It would be wonderful if all of Cape Town offered fine restaurants, scenic views and interesting markets. But poverty and the legacy of South Africa's many years of apartheid still haunt the city.
In the center of town is a large vacant area that once was a vibrant community, primarily of Cape Town's "Coloreds" (people classified under apartheid between Whites and Blacks). In 1966, however, "District Six," as the area was known, was designated by the apartheid government as "White only," 50,000 people were evicted and the entire community, save a church and a mosque, fell before the bulldozer. An international outcry delayed development of the area and it now sits like an ugly scar on the otherwise beautiful face of Cape Town. The former residents were forced to move into "townships" well outside the city that were classified by race. Today, despite the end of apartheid and advent of majority rule in 1994, the townships still exist and thousands of people are now confined to them by poverty rather than government decree. Although there have been efforts since majority rule to bring electricity, water and other services into the townships (many of which started as squatter camps of tiny makeshift shacks), there is still a long way to go. For more information, visit the website of the District Six Museum.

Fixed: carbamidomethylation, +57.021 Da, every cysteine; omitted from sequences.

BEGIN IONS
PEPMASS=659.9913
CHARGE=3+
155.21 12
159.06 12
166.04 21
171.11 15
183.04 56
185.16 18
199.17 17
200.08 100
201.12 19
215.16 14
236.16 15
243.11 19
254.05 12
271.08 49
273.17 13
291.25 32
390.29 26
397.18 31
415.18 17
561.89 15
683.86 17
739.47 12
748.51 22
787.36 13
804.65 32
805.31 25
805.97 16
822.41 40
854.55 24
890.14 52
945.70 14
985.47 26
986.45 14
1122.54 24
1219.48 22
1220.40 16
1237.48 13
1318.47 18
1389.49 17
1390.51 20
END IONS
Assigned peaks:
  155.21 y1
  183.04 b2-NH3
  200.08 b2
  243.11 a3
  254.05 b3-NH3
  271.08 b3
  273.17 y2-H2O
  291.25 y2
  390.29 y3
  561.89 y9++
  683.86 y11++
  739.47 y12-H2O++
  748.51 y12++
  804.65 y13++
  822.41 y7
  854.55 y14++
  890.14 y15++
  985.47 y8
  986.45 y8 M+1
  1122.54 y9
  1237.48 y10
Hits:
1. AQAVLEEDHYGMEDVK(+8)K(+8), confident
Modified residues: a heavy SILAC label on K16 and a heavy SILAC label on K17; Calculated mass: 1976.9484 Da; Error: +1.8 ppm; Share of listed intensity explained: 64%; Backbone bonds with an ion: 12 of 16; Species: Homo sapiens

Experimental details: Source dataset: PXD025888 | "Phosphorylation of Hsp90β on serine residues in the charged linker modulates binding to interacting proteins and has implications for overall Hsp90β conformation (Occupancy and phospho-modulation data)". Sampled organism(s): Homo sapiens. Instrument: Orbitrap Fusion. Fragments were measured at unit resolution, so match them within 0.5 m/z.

Visitors to Cape Town can also take the short ferry ride out to Robben Island, where many members of the African National Congress (ANC) and other liberation movements were held as political prisoners. Nelson Mandela, who would in 1994 become South Africa's first majority-elected president, spent many years here in a tiny cell. The former prison is now a museum. For more information, visit the website of the Robben Island Museum.